A life estate deed can be a great tool for passing property after death. A couple might give the property to their children and reserve a life estate for themselves until the last of the two dies. The couple retains their homestead exemption status for life, and at death the property will automatically belong to the children without the need to probate anyone’s will. Also the child will have a stepped up tax basis in the property which is the fair market value on the date of death of the last life tenant. An additional benefit is the fact that Medicaid will not count the life estate as a resource if the life estate deed was executed five years prior to Medicaid application, and the property would not be subject to Medicaid Estate Recovery since it will never be probate property. That all sounds like a win, win situation, right?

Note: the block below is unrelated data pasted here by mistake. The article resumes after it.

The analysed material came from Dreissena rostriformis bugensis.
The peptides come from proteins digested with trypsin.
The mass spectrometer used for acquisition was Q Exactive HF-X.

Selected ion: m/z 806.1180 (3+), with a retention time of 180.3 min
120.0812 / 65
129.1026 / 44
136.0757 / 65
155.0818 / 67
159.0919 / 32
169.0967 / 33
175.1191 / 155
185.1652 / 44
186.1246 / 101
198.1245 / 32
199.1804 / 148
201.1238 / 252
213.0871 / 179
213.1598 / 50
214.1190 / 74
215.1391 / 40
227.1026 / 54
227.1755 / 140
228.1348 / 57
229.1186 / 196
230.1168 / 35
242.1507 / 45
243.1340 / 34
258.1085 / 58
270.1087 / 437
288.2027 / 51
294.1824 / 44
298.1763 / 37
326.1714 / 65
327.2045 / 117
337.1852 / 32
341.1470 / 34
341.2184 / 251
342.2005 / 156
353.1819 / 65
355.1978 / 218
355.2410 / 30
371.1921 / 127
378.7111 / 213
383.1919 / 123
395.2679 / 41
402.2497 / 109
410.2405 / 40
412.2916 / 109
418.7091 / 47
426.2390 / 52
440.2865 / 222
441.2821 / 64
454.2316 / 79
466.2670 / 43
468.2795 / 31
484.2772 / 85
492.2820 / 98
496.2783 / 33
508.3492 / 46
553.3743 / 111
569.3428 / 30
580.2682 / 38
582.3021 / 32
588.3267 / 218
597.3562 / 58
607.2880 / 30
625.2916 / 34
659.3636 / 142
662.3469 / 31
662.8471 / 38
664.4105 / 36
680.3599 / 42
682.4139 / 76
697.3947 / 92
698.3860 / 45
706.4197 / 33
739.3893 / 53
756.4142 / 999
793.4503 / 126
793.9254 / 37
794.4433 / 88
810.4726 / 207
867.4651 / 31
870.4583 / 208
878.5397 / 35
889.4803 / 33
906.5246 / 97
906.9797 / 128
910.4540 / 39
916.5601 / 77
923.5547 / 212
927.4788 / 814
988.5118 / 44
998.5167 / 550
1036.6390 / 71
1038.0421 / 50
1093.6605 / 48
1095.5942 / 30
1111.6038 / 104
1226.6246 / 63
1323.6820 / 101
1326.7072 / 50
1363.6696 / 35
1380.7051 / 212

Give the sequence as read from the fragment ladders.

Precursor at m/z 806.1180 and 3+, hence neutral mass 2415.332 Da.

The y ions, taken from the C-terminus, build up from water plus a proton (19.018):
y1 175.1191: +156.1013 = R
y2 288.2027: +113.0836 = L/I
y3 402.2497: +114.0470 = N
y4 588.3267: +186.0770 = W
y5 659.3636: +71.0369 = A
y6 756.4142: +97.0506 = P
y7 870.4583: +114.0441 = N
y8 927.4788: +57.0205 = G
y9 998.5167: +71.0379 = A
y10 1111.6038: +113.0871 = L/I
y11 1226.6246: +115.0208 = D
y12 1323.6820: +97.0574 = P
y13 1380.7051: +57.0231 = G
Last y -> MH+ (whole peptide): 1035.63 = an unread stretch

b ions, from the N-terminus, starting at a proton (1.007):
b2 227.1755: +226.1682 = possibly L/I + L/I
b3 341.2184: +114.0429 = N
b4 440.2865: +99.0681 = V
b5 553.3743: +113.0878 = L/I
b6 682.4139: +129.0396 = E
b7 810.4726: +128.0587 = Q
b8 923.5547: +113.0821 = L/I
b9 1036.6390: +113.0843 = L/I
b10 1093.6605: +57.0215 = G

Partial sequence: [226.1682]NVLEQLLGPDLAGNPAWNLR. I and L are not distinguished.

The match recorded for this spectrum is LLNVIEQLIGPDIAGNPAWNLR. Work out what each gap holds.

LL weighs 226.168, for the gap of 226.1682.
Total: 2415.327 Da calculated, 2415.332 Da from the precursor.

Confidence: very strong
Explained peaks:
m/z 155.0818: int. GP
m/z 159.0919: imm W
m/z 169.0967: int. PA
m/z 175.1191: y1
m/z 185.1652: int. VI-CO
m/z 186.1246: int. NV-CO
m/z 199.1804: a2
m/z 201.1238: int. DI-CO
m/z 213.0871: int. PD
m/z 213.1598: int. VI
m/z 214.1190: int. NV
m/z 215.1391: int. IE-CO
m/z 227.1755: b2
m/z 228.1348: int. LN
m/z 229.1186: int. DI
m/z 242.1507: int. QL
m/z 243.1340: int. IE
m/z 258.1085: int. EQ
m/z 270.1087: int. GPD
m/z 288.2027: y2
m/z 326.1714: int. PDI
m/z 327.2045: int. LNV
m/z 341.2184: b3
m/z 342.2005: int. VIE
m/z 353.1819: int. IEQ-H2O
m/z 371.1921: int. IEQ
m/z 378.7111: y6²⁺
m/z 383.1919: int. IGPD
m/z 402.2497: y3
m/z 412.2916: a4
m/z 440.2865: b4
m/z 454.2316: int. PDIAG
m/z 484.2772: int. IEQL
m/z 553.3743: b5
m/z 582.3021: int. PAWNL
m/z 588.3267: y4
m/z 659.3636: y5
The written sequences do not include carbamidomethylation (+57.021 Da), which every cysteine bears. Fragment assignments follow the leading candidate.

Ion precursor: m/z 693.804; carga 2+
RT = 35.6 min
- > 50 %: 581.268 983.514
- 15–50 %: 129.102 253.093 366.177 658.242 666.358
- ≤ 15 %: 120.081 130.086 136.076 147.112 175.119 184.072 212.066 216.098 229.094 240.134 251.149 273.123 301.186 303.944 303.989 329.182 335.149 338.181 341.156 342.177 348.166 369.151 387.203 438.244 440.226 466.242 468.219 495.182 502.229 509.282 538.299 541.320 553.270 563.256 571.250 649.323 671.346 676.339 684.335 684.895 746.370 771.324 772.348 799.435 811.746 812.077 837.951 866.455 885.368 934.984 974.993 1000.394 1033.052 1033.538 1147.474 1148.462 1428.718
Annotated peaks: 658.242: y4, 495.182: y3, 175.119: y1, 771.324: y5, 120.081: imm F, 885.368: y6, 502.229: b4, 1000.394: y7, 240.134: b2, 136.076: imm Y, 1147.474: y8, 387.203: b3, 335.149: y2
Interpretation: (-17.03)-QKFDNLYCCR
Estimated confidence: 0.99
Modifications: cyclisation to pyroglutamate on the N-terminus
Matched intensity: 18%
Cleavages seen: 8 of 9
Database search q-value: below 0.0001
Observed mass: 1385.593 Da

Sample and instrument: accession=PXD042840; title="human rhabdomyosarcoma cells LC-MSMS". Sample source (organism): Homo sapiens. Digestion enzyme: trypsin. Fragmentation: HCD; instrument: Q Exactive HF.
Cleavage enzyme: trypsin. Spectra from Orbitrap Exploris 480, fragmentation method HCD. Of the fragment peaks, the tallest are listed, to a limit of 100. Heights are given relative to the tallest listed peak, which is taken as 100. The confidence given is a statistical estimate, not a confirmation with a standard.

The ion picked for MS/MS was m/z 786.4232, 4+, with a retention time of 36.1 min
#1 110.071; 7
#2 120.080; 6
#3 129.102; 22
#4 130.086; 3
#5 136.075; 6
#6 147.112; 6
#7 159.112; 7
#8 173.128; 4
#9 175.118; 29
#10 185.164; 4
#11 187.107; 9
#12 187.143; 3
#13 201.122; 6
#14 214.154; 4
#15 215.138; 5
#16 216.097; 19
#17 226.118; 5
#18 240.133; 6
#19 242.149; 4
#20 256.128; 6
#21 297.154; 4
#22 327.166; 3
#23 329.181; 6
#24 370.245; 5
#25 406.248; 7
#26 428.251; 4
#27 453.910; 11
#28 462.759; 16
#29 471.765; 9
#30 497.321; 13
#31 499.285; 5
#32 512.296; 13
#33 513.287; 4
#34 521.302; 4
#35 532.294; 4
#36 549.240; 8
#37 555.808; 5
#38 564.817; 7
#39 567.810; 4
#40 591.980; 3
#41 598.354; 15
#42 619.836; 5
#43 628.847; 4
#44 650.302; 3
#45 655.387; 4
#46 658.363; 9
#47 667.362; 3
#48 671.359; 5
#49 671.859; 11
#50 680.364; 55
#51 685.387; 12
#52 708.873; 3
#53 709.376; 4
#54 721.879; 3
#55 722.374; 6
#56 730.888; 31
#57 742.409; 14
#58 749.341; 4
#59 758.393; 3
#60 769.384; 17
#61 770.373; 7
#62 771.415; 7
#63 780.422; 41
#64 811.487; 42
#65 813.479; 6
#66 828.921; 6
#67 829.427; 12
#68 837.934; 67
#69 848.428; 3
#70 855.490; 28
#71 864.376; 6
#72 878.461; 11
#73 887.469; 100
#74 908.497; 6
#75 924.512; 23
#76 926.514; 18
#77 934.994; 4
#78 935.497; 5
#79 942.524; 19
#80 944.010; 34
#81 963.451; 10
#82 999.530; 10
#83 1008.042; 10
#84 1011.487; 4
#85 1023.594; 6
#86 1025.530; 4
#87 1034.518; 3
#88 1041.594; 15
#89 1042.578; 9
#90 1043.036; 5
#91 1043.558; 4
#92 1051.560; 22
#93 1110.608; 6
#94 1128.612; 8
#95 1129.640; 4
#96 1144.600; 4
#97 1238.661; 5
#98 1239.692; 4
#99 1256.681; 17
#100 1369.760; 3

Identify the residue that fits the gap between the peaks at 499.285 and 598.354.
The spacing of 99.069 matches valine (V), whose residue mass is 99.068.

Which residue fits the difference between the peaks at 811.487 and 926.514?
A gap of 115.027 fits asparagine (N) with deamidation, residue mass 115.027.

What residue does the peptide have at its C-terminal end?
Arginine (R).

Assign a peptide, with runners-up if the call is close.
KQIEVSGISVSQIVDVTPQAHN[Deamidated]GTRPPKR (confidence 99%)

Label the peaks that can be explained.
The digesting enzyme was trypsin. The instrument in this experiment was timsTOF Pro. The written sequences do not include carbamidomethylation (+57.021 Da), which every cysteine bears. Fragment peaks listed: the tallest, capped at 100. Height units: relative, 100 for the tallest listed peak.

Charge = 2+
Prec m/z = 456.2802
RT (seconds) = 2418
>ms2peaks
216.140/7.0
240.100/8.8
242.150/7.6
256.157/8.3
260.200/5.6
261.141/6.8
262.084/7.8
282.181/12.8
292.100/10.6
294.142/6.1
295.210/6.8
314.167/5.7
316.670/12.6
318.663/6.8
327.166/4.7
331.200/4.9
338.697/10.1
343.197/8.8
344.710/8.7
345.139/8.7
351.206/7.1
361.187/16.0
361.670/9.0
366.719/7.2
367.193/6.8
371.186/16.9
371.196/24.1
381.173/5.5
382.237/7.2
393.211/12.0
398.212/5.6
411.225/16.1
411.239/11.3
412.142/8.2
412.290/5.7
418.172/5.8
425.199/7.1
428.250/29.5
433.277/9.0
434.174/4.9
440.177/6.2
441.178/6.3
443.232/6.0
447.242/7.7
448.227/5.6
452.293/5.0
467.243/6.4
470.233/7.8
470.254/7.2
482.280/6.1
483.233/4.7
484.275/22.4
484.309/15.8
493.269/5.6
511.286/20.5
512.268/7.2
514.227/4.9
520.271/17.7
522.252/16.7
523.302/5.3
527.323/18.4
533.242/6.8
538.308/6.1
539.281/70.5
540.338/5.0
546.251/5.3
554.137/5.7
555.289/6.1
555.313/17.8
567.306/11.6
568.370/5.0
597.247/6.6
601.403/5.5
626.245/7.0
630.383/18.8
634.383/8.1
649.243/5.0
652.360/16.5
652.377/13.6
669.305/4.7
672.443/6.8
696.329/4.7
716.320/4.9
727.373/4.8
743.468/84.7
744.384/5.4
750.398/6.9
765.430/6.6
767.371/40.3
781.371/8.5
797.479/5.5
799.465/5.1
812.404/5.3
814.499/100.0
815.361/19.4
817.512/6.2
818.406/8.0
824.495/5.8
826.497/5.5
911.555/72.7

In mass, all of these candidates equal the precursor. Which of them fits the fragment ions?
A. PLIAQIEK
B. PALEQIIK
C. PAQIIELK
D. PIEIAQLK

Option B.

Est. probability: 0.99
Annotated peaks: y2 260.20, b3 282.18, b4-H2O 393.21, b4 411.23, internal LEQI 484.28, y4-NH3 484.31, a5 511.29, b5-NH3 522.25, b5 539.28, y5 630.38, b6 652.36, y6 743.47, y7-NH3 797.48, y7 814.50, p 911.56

It is, except for one thing. If the couple decides to sell the property they will need the children to sign off on the sale because the children are now joint owners with the parents. The parents own use of the property NOW, and the children, as remaindermen, own the FUTURE use of the property.
Often a life estate deed is given with the goal of keeping property in the family, but that is not always the case. Sometimes the life tenants want to sell the property to obtain funds for any number of purposes. With this in mind, before signing a life estate deed it is important to make sure the remaindermen would be willing to relinquish their interest and sign off on any sale of the property.